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Basic English [ for Computing 5 страница
By the end of this unit, students should be better at: listening and reading for detailed information explaining rules orally.
They should be able to describe procedures using the present passive.
They should know and be able to use these words: voicemail, video conferencing, telephone lines, fibre optic cable, microwave station, earth satellite, relay, send, transmit.
Before students look at the task, very briefly elicit some ideas from the class about the ways in which the San Francisco and Georgia departments could communicate and share information. Then ask them to work individually or in pairs to match the list of items a-e with the diagram.
1a,h 2b,g 3c,f 4d 5e
Set a time limit and ask the students to work in pairs. They should try and write down as many organizations which use long-distance computer communications to exchange information as they can.
Examples: airlines, news agencies, weather forecasting, shipping lines.
Elicit from the class what voicemail is. Find out if anyone knows what analogue and digital signals are before you let students look them up in the Glossary. You may also need to pre-teach caller and recipient. Note that on the diagram, analogue signals are shown by sine waves, and digital signals by square waves. When they have completed the matching task, ask the students to write a simple description of how a voicemail system works using only the diagram.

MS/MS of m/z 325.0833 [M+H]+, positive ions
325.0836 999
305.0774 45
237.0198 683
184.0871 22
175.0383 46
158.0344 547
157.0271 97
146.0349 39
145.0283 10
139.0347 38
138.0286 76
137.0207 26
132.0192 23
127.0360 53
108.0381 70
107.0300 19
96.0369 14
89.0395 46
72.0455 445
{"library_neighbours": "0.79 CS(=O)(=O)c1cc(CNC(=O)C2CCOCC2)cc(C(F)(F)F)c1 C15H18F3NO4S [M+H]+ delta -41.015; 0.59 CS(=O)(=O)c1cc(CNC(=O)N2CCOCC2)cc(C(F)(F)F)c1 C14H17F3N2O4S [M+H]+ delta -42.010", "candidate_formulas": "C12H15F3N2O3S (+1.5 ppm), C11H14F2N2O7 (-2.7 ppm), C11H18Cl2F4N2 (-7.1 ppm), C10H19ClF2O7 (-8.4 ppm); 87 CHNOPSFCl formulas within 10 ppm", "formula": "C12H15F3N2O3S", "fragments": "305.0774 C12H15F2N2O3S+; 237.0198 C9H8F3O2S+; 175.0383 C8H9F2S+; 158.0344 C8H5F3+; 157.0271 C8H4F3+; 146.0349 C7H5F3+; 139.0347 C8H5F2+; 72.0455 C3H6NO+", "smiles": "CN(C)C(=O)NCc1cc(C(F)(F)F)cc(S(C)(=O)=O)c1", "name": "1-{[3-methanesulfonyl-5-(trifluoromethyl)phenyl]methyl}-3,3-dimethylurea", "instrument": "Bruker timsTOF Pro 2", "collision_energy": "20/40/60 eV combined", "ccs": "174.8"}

1b 2d 3a 4c
This provides practice in listening for detailed information. Start by quickly revising telling the time, and give students some practice in reading times outloud, e.g. 8.15-eight-fifteen or a quarter past eight, 8.30-eight-thirty or half-past eight, 8.45 - eight-forty-five or a quarter to nine.
Make sure they have enough time to read the questions and that they understand the situation, e.g who is London and who is in Brussels, etc. before you play the recording.
Note that the message contains an email address. This topic is addressed in more detail in Unit 13, Task 9, but you might want to explain to your students, that the letters 'b,e' at the end of the address indicate Belgium.
1 One (for sales-)
2 10.15 a.m.
3 there are no seats on the 8.30 flight so he won't be on time
4 by plane
5 9.45 a.m.
6 10.30 a.m.
7 11.15 a.m. is possible if the traffic isn't bad but he makes the appointment for 11.30 a.m. to be safe
8 because after 8.30 a.m. he will be on his way to the airport (students will have to inferthis from the information they are given)
The diagram shows a page from Lenny's organizer on his PC - appointments are made by clicking on the 'pages' with the mouse and adding the details and times. Students will probably be able to identify the problem of the meeting time immediately. Let them listen to the recording again to work out the details.
The 'problem' is that Lenny can't meet with John Bailes at 11.30 because he has another appointment at that time. In his message, John asks Lenny to email him by 8.30 if there is any problem. However, Lenny does not check his voicemail until 9.00.This is too late to contact John, who will already be on his way to the airport.